North Korean leader Kim Jong Un waves in this image released in August 2021 by the Korean Central News Agency.

North Korean leader Kim Jong Un waves in this image released in August 2021 by the Korean Central News Agency. (KCNA)

CAMP HUMPHREYS, South Korea — South Korean and Japanese military officials disagree about the number of missiles launched by North Korea last week, despite the two countries sharing intelligence on the test.

North Korea on Oct. 19 fired a “new type” of submarine-launched ballistic missile from its eastern coast, according to the state-run Korean Central News Agency. The communist regime’s latest launch — its fifth weapons test in recent weeks — sparked concern among missile experts and defense officials for its wartime implications. Submarine-launched missiles are typically viewed as a retaliatory, second-strike weapon.

South Korean lawmakers also voiced concern, particularly after the country’s Ministry of National Defense assessed that Pyongyang fired one short-range ballistic missile, while the Japanese government said it detected two.

The intelligence divide was highlighted during a parliamentary briefing with Defense Minister Suh Wook on Thursday.

“Japan said the North launched two SLBMs,” opposition party lawmaker Sung Il-Jong said during the briefing. “We, our military, said the North fired a SLBM. What’s right?”

Suh replied: “We think we are right because our detection assets saw it at a close range, and we saw it by using a number of sources.”

The defense minister added that the military shared information about the North’s missiles “mostly after” a launch “at the request” of Japan.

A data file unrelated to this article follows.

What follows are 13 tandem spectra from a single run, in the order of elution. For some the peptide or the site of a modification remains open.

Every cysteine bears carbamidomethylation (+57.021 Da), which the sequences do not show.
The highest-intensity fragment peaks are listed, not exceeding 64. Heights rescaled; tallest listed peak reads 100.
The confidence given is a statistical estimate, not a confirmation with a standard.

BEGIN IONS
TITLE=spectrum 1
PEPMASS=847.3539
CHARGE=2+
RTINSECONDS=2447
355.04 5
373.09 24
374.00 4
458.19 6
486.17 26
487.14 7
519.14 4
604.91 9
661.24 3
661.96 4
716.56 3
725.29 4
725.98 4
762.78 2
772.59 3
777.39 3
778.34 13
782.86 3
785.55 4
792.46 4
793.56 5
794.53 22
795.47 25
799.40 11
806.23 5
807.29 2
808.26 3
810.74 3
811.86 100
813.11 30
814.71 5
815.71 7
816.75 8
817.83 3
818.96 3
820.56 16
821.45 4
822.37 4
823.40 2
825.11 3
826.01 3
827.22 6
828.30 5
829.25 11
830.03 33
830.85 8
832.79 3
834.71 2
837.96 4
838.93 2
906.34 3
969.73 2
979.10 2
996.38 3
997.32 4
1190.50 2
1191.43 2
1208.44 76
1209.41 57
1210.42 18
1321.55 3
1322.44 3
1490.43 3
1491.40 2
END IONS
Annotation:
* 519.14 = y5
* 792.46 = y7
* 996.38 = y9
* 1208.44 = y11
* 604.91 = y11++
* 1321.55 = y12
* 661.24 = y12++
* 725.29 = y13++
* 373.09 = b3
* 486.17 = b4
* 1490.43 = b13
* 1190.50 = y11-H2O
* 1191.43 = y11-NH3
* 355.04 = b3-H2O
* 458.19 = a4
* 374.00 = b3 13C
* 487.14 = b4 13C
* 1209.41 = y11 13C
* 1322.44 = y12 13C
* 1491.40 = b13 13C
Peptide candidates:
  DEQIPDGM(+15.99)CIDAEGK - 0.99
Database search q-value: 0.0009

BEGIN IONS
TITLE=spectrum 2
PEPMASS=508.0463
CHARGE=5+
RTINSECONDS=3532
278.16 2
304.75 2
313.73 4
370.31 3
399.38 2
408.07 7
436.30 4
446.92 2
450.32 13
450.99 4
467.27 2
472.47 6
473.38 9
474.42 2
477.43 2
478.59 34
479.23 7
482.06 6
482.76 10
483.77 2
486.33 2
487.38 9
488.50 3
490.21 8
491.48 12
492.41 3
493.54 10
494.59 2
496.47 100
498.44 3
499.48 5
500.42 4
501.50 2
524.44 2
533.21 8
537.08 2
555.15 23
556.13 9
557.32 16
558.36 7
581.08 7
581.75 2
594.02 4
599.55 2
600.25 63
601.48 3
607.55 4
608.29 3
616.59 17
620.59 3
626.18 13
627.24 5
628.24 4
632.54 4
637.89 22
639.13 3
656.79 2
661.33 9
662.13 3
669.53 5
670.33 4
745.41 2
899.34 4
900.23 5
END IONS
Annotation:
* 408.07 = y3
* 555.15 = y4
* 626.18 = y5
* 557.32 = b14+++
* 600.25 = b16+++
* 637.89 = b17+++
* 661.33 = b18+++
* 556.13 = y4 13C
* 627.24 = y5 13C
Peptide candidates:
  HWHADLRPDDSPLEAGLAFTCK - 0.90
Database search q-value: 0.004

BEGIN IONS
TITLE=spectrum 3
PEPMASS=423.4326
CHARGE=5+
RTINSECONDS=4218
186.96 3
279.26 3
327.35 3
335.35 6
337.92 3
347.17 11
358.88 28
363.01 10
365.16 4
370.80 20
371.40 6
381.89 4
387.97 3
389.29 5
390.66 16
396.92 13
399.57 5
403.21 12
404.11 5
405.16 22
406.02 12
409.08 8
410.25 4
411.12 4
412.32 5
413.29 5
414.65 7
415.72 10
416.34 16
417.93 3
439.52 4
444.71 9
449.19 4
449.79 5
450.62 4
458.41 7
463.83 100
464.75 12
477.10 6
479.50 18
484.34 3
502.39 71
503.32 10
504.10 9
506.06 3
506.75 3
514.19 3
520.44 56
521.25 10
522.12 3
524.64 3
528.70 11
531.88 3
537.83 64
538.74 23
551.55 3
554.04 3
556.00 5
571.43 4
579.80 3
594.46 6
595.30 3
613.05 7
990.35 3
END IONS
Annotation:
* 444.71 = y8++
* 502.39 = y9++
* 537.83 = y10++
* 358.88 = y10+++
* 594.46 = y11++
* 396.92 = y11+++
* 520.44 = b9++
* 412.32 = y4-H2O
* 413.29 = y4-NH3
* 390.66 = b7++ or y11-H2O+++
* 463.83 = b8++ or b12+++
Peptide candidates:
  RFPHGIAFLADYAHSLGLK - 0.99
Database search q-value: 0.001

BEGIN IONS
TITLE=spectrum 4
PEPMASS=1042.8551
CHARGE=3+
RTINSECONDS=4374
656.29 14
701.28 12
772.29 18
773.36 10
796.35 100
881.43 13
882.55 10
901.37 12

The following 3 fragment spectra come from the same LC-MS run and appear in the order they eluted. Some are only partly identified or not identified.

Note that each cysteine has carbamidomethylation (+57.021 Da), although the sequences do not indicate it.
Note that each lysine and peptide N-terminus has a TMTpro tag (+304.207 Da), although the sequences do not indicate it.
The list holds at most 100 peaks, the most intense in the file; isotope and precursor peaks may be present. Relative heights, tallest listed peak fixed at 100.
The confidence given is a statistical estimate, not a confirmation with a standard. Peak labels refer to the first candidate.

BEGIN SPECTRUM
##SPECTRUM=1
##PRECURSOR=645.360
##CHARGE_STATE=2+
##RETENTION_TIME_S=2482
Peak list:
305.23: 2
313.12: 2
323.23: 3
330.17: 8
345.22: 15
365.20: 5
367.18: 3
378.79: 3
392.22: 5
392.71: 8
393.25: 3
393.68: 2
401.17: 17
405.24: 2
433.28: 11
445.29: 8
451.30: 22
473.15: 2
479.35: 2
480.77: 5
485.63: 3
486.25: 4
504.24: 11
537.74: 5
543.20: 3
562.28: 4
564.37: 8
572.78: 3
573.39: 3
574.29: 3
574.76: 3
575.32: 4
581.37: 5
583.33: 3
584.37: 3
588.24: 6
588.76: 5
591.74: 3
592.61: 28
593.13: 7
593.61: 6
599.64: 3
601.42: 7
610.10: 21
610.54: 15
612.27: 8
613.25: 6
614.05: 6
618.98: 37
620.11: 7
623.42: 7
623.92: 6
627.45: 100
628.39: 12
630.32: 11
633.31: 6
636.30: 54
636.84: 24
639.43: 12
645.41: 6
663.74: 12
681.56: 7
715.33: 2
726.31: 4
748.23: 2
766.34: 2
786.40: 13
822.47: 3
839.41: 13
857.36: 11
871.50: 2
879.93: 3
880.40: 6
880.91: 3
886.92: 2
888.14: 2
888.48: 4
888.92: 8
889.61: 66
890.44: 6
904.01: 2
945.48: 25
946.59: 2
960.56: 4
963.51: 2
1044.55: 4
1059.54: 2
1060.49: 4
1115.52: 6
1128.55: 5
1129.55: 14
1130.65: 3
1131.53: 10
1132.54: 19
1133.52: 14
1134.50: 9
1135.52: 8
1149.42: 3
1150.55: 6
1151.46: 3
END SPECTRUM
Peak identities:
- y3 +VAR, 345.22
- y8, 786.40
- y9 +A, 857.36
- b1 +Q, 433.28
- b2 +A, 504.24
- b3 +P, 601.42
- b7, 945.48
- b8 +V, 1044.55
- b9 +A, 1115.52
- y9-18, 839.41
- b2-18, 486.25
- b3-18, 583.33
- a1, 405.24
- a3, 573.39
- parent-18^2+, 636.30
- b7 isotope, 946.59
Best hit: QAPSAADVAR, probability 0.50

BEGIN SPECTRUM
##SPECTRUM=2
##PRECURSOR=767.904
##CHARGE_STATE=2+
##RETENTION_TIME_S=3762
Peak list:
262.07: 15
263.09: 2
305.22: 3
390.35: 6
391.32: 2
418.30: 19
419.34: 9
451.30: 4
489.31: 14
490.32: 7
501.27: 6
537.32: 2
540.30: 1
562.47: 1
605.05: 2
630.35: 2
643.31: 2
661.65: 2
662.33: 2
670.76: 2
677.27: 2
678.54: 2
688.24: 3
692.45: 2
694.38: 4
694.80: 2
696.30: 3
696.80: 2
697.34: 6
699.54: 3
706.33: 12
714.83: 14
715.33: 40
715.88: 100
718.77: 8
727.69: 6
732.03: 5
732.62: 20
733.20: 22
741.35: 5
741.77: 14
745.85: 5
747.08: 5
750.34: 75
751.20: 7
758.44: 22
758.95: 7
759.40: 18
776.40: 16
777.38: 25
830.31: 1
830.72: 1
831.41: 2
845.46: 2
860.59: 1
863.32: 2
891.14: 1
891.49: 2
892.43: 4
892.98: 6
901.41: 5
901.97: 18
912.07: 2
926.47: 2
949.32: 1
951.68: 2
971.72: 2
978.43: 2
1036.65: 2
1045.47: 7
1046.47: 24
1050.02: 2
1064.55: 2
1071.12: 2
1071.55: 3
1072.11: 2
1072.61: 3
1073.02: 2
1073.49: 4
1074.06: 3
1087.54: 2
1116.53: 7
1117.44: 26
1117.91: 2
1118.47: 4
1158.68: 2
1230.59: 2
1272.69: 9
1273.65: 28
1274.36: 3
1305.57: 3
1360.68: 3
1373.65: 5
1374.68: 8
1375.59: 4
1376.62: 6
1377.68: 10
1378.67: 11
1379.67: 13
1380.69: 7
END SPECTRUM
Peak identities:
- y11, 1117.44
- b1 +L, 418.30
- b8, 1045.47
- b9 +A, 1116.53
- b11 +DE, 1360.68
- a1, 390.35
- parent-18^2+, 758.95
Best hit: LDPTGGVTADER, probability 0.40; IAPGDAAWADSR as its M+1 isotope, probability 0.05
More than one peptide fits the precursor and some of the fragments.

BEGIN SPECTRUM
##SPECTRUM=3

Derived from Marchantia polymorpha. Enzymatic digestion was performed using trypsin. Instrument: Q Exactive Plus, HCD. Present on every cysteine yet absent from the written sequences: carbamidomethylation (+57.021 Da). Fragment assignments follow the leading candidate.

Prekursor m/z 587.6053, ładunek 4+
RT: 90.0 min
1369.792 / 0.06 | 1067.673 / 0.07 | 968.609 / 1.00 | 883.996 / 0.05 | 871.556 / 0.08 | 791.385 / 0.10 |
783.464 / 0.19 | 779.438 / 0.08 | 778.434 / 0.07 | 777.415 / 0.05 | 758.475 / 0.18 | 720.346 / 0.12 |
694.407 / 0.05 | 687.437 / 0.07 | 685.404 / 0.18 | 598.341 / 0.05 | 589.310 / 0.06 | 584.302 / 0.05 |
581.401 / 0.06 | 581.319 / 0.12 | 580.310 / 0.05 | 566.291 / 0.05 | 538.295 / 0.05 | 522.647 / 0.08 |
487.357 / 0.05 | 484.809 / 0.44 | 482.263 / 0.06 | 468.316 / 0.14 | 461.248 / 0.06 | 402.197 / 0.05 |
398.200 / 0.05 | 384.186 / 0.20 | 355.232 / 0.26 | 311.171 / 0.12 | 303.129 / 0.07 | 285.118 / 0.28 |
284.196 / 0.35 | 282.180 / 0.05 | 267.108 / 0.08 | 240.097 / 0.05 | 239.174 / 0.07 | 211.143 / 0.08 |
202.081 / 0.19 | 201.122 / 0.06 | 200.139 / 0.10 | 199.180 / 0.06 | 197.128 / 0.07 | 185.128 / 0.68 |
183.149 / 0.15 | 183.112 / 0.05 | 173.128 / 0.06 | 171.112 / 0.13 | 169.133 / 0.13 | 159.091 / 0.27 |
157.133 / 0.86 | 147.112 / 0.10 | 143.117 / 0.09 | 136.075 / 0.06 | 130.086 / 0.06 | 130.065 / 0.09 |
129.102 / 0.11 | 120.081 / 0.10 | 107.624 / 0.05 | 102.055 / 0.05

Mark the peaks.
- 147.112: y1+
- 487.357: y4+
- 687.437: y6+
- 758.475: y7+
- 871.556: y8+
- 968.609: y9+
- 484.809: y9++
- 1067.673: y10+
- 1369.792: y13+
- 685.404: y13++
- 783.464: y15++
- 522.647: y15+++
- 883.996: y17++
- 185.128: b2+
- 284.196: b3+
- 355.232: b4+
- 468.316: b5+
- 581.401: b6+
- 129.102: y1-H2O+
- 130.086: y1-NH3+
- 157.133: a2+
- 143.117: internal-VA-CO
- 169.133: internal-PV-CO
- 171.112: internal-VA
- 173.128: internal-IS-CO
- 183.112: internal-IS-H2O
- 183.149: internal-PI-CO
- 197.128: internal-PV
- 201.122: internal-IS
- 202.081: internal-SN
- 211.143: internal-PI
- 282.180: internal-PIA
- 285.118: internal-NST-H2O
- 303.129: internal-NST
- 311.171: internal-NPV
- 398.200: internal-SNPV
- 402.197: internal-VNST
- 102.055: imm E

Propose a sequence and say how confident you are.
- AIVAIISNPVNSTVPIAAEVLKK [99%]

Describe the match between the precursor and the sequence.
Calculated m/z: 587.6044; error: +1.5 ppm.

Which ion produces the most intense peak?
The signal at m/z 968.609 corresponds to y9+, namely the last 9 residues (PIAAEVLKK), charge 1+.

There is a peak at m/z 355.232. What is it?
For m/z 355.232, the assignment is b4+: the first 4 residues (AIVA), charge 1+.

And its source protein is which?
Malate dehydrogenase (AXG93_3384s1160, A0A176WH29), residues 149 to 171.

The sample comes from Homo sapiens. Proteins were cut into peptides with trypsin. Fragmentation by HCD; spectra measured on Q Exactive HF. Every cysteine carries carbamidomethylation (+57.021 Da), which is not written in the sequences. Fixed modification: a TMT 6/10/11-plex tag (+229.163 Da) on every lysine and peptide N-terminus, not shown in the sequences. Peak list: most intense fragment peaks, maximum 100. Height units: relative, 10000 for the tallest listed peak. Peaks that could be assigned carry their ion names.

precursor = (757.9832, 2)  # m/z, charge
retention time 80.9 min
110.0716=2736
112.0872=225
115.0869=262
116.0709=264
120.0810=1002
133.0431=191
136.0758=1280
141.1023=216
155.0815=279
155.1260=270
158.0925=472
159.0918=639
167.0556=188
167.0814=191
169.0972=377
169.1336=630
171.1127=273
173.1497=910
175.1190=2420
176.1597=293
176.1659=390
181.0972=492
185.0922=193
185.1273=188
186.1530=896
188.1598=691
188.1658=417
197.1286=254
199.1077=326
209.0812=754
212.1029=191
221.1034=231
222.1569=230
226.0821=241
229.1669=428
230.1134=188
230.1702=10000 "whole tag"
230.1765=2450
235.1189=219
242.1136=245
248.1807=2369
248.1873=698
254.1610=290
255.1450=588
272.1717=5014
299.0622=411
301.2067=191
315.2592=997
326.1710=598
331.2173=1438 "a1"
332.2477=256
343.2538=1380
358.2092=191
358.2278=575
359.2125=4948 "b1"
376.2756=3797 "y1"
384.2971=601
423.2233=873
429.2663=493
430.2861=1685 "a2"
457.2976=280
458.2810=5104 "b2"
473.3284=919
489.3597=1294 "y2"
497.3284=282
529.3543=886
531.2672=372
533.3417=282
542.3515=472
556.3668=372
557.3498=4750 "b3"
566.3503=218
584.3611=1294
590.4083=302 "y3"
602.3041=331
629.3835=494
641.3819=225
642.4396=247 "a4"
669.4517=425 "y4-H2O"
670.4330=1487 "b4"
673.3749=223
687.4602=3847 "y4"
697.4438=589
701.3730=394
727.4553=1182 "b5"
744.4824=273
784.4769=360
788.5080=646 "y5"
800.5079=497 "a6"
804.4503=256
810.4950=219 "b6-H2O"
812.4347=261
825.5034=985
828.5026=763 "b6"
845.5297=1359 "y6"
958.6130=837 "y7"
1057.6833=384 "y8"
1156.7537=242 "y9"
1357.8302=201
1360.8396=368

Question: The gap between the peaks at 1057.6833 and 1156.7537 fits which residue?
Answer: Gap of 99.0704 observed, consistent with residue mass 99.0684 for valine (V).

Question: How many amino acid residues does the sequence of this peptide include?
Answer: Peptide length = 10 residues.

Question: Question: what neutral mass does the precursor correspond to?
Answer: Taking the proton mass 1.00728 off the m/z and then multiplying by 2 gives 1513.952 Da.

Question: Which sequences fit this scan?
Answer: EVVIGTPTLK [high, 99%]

The two countries are part of the General Security of Military Information Agreement, an intelligence-sharing pact that allows both countries to review military information. Seoul has previously threatened to end the agreement, citing inequities in trade policies and historical wartime grievances.

Suh confirmed the pact is still in effect, but while the two countries “sometimes find an agreement of views,” it is up to the recipient of the intelligence to come up with a determination.

The intelligence-sharing pact is “critical for South Korea” and “more than just an agreement,” according to Kim Tae Woo, former president of the Korea Institute for National Unification.

“Japan’s intelligence, particularly their anti-submarine intelligence system, is superb,” Kim told Stars and Stripes by phone Monday. “Japan’s [waters] are a hot place for submarine competition between several countries — if North Korea fully deploys a new submarine armed with an SLBM, we very badly need precise intelligence. That’s why Japanese help is critical for South Korea’s security.”

Kim said that while the two militaries have disagreed with each other several times over their intelligence on North Korean missiles, their detection capabilities are “complementary.”

“South Korea is in a better position to detect a missile right after launching from North Korea,” Kim said. “But if the missile makes some distance in flight, then the Japanese intelligence is in a better position to detect that.”

Stars and Stripes reporter Yoo Kyong Chang contributed to this report.

David Choi is based in South Korea and reports on the U.S. military and foreign policy. He served in the U.S. Army and California Army National Guard. He graduated from the University of California, Los Angeles.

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